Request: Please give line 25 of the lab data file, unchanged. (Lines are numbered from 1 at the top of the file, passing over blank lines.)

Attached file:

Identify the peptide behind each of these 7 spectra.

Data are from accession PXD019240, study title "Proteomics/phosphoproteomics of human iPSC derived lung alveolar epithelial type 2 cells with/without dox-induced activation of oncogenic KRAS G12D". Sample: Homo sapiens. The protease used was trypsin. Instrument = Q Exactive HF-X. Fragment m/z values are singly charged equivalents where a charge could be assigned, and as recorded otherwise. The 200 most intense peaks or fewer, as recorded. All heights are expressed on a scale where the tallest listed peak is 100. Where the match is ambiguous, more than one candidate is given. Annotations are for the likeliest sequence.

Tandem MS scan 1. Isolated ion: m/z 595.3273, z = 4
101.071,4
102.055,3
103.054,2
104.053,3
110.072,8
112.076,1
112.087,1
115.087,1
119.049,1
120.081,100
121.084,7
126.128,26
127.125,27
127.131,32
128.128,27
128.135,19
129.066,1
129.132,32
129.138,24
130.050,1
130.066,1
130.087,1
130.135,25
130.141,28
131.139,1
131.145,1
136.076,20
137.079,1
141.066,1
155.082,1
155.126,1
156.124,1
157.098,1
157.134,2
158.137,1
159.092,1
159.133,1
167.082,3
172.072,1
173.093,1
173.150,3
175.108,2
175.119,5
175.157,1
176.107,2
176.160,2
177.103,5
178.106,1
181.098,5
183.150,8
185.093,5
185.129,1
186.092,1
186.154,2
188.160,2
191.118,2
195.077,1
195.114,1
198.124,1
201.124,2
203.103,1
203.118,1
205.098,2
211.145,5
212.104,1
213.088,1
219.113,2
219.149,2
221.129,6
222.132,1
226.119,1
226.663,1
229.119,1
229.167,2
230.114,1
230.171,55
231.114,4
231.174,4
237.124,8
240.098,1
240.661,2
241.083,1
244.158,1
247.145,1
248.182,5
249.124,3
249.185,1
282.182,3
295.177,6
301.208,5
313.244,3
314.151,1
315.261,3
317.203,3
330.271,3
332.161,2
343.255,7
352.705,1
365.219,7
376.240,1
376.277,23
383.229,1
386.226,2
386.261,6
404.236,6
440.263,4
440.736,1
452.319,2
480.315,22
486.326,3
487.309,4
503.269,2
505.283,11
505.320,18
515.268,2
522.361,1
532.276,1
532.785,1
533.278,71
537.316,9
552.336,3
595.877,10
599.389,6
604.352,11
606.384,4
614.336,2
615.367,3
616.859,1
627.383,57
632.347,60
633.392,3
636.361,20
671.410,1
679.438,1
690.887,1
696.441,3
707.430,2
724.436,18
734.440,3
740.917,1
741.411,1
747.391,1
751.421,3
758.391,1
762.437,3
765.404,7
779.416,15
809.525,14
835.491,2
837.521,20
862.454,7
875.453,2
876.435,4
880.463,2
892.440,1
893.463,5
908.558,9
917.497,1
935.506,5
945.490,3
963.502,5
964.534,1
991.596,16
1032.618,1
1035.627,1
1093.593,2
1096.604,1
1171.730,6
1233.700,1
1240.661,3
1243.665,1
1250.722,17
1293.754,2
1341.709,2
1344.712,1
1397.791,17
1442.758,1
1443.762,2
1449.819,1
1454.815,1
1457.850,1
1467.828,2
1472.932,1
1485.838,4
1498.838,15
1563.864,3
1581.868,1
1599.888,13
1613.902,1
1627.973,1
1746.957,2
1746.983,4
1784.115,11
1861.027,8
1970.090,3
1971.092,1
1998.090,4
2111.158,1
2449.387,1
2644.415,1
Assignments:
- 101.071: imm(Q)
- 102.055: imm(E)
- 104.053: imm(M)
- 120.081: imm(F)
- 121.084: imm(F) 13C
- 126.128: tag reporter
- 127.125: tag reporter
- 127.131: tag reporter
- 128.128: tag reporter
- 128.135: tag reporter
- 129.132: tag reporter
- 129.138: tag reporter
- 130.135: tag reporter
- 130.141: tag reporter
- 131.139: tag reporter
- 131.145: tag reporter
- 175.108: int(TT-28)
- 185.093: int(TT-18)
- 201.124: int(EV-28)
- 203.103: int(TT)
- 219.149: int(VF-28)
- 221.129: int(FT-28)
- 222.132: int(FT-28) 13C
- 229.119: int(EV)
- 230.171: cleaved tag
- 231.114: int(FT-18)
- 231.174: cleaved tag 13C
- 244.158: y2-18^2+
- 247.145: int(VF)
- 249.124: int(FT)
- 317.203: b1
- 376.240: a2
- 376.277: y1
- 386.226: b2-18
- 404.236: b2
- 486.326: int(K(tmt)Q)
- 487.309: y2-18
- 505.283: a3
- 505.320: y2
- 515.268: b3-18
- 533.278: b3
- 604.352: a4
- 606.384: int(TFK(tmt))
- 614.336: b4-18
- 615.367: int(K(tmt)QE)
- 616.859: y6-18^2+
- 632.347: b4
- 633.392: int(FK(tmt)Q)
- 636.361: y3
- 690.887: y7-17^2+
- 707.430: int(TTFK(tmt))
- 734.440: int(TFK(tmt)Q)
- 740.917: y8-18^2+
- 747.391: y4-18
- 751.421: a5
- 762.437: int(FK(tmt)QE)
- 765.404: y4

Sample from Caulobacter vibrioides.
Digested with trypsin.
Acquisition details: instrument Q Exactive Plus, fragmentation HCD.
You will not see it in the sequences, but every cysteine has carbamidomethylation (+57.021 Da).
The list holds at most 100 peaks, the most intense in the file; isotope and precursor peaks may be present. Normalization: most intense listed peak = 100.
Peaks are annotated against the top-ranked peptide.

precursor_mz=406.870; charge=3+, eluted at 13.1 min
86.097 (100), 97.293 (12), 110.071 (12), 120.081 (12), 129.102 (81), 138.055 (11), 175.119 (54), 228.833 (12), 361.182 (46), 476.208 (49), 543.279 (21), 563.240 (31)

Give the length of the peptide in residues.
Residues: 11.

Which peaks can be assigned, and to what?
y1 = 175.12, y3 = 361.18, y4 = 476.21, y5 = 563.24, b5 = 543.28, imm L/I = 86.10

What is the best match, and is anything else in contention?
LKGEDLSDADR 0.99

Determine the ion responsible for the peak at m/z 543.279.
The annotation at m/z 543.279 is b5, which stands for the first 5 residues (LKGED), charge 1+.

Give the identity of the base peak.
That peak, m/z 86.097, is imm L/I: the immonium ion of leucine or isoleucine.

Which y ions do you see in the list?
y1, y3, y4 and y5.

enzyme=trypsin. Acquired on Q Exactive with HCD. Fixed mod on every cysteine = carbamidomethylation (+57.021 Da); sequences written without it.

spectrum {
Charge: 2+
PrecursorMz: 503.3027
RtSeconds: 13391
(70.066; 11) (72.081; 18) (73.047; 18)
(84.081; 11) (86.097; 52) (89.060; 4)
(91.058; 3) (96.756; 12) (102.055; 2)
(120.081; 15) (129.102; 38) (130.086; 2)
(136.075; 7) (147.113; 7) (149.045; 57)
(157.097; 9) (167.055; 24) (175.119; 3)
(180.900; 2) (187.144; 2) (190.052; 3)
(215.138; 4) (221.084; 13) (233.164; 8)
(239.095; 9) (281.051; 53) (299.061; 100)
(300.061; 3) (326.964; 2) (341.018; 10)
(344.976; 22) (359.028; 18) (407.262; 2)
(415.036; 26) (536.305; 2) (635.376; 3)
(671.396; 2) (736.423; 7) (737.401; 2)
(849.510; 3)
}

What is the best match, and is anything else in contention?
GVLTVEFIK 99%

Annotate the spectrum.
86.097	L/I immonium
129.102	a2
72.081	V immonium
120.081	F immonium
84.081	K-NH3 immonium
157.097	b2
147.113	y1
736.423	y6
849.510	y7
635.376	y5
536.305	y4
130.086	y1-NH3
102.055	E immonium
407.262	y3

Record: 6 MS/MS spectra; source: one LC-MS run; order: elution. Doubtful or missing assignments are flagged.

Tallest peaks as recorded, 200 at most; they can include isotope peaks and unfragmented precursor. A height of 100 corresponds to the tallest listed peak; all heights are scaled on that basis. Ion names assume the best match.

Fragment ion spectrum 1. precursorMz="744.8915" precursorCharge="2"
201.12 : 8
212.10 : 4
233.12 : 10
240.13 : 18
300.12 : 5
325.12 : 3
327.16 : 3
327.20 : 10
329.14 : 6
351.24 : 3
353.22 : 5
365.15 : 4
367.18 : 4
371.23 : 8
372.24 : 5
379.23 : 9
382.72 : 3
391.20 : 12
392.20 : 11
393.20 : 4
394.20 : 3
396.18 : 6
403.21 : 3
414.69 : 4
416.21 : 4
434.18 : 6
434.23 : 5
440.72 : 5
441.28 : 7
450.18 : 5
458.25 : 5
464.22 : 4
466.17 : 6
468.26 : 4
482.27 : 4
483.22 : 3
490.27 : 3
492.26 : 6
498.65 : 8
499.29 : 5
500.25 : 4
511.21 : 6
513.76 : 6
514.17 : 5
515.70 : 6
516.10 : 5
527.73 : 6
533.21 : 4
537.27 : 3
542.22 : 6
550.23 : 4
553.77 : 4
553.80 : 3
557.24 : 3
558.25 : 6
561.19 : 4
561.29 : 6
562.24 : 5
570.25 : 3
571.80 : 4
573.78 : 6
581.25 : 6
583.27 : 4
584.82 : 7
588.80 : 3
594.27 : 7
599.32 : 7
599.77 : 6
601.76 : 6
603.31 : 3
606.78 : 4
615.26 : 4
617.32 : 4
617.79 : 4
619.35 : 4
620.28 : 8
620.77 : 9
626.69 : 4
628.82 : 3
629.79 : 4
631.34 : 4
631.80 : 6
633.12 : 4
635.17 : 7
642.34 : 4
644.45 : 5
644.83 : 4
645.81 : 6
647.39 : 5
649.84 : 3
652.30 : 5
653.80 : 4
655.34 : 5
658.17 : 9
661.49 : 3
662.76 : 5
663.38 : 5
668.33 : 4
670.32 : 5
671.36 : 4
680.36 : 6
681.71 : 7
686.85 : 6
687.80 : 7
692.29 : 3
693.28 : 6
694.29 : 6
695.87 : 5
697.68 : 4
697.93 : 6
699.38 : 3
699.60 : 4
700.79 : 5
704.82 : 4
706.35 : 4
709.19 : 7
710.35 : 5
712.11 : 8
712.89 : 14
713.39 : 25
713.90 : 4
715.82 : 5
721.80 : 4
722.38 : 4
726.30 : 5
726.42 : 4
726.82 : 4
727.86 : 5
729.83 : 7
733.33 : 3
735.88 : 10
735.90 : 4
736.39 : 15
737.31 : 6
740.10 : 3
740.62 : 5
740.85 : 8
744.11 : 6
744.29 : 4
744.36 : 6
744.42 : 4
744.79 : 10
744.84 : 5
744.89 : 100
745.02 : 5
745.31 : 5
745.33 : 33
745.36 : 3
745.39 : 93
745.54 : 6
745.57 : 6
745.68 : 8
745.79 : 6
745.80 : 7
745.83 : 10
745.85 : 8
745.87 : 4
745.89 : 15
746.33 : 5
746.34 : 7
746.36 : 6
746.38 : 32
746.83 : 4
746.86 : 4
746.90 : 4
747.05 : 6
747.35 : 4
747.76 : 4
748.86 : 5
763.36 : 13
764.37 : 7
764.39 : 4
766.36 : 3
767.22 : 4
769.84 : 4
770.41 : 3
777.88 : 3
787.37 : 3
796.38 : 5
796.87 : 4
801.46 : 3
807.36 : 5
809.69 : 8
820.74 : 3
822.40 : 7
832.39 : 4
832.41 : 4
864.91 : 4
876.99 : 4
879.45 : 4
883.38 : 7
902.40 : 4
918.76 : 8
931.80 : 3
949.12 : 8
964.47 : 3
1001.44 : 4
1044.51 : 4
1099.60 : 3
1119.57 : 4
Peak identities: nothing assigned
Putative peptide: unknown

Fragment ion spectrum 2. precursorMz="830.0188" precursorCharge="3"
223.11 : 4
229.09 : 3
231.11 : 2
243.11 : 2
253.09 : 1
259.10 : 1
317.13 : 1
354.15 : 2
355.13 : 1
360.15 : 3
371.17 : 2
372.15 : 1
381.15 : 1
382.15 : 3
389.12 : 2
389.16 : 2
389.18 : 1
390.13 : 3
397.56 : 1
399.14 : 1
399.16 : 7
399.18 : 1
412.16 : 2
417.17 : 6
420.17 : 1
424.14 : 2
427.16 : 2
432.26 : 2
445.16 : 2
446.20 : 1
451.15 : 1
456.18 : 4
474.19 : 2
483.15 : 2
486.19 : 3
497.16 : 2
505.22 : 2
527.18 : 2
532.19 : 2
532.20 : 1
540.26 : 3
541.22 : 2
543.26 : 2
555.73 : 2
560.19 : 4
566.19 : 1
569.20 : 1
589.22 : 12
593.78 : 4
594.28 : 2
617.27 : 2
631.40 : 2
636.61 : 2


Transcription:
130.087,1